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Updated 6/2/08 by SB.

Age-Adjusted Death Rates per 100,000 Persons by Race, and Hispanic Origin for Human Immunodeficiency Virus (HIV) Disease: U.S., 2002

The HIV/AIDS epidemic is a health crisis for African Americans. In 2001, HIV/AIDS was among the top three causes of death for African American men aged 25–54 years and among the top 4 causes of death for African American women aged 20–54 years. It was the number one cause of death for African American women aged 25–34 years. (18)


According to the 2000 Census, African Americans make up 12.3% of the U.S. population. However, they have accounted for 368,169 (40%) of the 929,985 estimated AIDS cases diagnosed since the epidemic began.  During 2000–2003, HIV/AIDS rates for African American females were 19 times the rates for white females and 5 times the rates for Hispanic females.  Rates for African American males were 7 times those for non-Hispanic white males and 3 times those for Hispanic males. (18)


Causes for the Disparity:

--According to a recent study of HIV infected and noninfected African American men who have sex with men (MSM), approximately 20% of the study participants reported having had a female sex partner during the preceding 12 months. In another study of HIV-infected persons, 34% of African American MSM reported having had sex with women, even though only 6% of African American women reported having had sex with a bisexual man.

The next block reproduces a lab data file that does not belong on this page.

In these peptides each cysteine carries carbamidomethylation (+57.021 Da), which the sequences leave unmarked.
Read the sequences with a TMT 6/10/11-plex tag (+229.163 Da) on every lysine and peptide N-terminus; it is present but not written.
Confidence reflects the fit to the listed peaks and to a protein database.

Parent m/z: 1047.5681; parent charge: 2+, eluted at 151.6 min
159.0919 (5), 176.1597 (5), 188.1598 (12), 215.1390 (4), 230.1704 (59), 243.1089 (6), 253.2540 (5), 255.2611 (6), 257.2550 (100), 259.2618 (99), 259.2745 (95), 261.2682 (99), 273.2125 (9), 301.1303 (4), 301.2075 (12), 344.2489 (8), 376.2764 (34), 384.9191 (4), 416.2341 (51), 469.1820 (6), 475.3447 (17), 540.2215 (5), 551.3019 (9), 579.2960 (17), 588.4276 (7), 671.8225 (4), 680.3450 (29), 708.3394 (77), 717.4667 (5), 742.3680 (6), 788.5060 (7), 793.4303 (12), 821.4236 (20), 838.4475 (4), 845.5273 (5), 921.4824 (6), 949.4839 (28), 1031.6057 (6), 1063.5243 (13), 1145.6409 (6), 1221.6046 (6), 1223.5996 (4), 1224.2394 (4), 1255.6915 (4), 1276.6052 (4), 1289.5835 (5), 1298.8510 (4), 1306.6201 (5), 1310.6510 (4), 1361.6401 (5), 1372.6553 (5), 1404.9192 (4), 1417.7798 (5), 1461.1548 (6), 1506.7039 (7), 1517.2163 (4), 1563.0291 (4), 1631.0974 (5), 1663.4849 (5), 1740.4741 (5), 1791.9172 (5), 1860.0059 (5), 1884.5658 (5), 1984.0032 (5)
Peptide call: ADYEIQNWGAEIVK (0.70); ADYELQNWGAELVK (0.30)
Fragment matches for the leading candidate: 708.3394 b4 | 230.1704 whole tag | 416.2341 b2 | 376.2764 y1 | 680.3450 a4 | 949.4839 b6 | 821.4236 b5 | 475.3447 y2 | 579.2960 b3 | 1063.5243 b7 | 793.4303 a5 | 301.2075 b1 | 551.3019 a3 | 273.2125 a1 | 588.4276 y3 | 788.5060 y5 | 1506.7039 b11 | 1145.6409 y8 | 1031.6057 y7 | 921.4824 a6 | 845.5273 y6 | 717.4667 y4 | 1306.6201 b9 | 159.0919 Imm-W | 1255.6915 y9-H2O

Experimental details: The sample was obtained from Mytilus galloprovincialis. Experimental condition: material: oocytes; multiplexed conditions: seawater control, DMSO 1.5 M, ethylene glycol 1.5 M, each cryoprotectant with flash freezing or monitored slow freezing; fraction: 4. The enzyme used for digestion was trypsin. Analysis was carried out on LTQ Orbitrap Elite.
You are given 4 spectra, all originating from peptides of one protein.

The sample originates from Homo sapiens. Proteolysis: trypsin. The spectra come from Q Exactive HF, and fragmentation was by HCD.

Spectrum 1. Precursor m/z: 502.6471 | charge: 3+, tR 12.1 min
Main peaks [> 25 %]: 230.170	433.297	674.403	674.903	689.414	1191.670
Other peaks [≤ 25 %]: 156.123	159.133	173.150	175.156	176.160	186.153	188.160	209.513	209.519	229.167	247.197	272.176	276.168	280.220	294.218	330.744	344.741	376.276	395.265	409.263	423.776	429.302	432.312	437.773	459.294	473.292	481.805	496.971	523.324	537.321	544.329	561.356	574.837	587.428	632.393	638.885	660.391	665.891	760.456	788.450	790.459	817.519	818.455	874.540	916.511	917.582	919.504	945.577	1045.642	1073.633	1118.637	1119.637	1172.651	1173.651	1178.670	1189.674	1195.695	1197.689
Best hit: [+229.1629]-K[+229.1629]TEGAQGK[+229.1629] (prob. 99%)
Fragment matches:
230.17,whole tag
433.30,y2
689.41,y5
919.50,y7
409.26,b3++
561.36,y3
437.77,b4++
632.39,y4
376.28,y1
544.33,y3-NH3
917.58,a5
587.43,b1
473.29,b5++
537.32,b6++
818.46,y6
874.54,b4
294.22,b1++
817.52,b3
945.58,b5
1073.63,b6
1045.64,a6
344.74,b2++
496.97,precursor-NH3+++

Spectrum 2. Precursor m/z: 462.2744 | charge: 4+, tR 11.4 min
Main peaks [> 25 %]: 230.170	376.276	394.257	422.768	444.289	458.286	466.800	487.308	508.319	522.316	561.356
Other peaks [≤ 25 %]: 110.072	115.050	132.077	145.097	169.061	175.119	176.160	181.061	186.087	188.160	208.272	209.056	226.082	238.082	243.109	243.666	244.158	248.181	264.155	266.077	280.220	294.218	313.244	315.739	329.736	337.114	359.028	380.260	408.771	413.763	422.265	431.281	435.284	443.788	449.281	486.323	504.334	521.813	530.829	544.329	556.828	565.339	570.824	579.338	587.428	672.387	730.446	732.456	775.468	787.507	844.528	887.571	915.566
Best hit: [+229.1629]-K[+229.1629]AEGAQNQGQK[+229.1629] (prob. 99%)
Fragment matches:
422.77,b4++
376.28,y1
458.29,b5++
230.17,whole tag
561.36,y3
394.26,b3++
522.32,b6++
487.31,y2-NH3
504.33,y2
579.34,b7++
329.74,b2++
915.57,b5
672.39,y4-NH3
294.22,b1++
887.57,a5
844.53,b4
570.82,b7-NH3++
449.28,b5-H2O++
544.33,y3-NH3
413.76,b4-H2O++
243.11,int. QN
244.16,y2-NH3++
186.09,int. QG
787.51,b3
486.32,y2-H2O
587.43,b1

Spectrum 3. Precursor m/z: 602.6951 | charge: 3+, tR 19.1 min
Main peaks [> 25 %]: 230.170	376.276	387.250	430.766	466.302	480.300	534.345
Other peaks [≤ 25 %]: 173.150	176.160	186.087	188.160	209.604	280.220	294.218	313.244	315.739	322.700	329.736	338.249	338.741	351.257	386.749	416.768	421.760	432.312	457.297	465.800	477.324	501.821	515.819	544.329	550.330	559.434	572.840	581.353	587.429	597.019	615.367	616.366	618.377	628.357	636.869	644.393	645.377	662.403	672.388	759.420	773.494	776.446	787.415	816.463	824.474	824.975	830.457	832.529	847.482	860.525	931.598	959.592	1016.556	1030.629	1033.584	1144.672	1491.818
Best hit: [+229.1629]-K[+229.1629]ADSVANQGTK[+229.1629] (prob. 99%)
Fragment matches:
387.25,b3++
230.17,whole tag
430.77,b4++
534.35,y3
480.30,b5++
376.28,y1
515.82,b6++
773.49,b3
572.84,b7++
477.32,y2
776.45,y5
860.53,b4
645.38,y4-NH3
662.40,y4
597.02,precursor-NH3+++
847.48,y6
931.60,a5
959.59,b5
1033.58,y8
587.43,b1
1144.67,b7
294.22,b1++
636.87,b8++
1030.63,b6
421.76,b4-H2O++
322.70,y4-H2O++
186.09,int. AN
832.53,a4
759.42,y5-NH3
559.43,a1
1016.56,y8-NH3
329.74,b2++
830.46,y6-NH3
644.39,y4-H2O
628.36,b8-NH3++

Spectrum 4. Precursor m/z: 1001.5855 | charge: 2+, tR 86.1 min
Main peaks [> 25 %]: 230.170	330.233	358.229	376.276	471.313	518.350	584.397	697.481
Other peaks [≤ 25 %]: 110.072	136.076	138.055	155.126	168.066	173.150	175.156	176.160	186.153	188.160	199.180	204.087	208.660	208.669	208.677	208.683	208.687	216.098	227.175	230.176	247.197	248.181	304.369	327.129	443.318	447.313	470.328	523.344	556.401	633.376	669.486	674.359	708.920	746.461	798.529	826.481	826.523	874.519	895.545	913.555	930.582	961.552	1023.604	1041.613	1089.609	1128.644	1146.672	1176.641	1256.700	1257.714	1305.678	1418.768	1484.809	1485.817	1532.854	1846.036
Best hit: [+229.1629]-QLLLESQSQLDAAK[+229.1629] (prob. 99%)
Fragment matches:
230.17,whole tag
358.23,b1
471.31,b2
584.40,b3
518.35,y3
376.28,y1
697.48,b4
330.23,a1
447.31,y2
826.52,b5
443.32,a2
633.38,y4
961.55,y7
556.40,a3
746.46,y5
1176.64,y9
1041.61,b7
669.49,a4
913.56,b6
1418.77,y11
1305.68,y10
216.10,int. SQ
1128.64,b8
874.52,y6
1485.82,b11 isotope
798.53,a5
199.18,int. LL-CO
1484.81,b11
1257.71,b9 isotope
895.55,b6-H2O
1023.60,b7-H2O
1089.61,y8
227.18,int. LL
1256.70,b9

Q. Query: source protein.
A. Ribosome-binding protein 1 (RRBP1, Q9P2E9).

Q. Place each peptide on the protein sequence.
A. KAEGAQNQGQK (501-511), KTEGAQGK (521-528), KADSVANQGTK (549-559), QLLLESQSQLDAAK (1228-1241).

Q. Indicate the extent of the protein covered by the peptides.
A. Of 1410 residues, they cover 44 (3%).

--Injection drug use is the 2nd leading cause of HIV infection for African American women and the 3rd leading cause of HIV infection for African American men.

-- The highest rates of sexually transmitted diseases (STDs) are those for African Americans. In 2003, African Americans were 20 times as likely as whites to have gonorrhea and 5.2 times as likely to have syphilis. Partly because of physical changes caused by STDs, including genital lesions that can serve as an entry point for HIV, the presence of certain STDs can increase one’s chances of contracting HIV by 3- to 5-fold. Similarly, a person who is coinfected has a greater chance of spreading HIV to others

-- Studies show that a significant number of African American MSM identify themselves as heterosexual.  As a result, they may not relate to prevention messages crafted for men who identify themselves as homosexual.

-- Nearly 1 in 4 African Americans lives in poverty. Studies have found an association between higher AIDS incidence and lower income. The socioeconomic problems associated with poverty, including limited access to high-quality health care and HIV prevention education, directly or indirectly increase HIV risk. A recent study of HIV transmission among African American women in North Carolina found that women with HIV infection were more likely than noninfected women to be unemployed, receive public assistance, have had 20 or more lifetime sexual partners, have a lifetime history of genital herpes infection, have used crack or cocaine, or have traded sex for drugs, money, or shelter. (18)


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